The new documentary Zappa, about the composer and multi-instrumentalist Frank Zappa, opened in theatres and was released on-demand on November 27. The two-hour film provides an overview of the life and prolific career of Zappa, who died of prostate cancer at age 52 on December 4, 1993, with a focus on his more serious work as a creator of orchestral music.
Director Alex Winter played Bill in Bill and Ted’s Excellent Adventure (1989) and has made other documentaries including The Panama Papers (2018). Winter took six years to make the new documentary after the late artist’s wife, Gail Zappa, gave him access to the large film, photo and audio archive that Zappa accumulated from his childhood and through three decades of writing, performing and promoting his music.
Gail Zappa is interviewed by Winter and contributes insights into the personality and career of the artist. Zappa’s four children also supported the film project. Tragically, Gail Zappa died at age 70, five years before the documentary was completed.
The film begins with footage of Zappa’s last live guitar performance in Prague before an enthusiastic audience on June 24, 1991. In the Czech Republic, Zappa had become an underground cultural icon and the film shows him being greeted upon arrival at the airport in Prague by more than 5,000 fans.
Winter then presents a series of audio and video interviews with Zappa in which he describes what it was like growing up in the Baltimore area, in an Italian-American household, and later moving to California. As a youth, he developed an interest in 8mm film editing and in chemistry (his father was a chemist and mathematician in the defense industry).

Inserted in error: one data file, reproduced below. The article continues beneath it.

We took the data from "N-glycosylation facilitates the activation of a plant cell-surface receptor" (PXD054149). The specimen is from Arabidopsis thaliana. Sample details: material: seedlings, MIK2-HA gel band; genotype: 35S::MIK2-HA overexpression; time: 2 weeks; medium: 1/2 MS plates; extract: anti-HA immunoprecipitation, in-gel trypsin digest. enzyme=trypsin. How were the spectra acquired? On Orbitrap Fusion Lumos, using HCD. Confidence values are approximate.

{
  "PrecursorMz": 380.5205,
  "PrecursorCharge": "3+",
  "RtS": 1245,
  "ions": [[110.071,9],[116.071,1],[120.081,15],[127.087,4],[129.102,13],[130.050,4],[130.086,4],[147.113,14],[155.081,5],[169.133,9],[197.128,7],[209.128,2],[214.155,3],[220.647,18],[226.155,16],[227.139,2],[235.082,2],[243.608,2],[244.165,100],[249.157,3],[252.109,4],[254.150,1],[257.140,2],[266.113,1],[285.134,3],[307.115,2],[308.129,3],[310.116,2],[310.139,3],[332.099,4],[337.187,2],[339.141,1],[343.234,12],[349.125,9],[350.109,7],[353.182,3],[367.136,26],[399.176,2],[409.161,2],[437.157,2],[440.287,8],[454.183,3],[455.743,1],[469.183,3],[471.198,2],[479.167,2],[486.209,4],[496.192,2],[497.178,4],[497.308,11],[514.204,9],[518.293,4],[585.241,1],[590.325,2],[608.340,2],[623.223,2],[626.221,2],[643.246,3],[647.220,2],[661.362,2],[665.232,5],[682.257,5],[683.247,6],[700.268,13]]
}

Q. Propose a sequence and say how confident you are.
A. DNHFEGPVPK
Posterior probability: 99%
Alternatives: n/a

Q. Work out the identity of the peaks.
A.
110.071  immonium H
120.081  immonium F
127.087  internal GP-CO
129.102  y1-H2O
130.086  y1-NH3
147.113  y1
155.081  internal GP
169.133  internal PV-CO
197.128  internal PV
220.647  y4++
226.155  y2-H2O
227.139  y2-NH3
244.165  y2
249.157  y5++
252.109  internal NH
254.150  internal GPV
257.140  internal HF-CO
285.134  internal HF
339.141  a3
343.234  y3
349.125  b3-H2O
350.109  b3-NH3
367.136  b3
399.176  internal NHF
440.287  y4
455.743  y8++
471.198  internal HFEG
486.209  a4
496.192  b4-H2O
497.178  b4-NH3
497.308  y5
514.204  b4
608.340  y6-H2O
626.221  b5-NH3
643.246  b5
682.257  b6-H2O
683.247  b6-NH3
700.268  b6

Among Zappa’s musical influences as a teen were classical composers Igor Stravinsky, Anton Webern and electronics experimentalist Edgard Varèse. Zappa was attracted to dissonant and atonal music and, after stumbling upon an album of Varèse’s complete works, he decided to spend time in the library teaching himself music theory and orchestral notation.
Zappa explains, “It was because of that Varèse album that I read about in a magazine and hearing ‘Ionization’ that I started writing orchestra music. I had no interest in Beethoven and Mozart … I wanted to listen to the man who could make music that was strange … [I]n Varèse’s music the percussion was playing an integrated melodic part and it was in the foreground and, since I liked drums, it was a pleasure to listen to it.” No doubt, serious discontent with middle-class American life in the mid-1950s, at the height of official Cold War conformism, had something to do with Zappa’s interest in Varèse, but a musical career centered on “strangeness” is not something that has to be regarded uncritically.
Zappa’s other influences as a teen were the rhythm and blues artists—such as Clarence “Gatemouth” Brown, Guitar Slim and Johnny “Guitar” Watson—that he listened to in Lancaster, California at the home of his high school friend Don Van Vliet. Van Vliet later became an important and successful musician with the stage name Captain Beefheart.
Winter moves through Zappa’s career and the various band members he worked in the 1960s, ’70s and ’80s. Zappa’s drive as a writer who charted all of his music, his work ethic and insistence that the musicians in his band record and perform the music to very exacting standards is presented. Zappa recorded 62 albums during his lifetime and another 53 have been released since his death.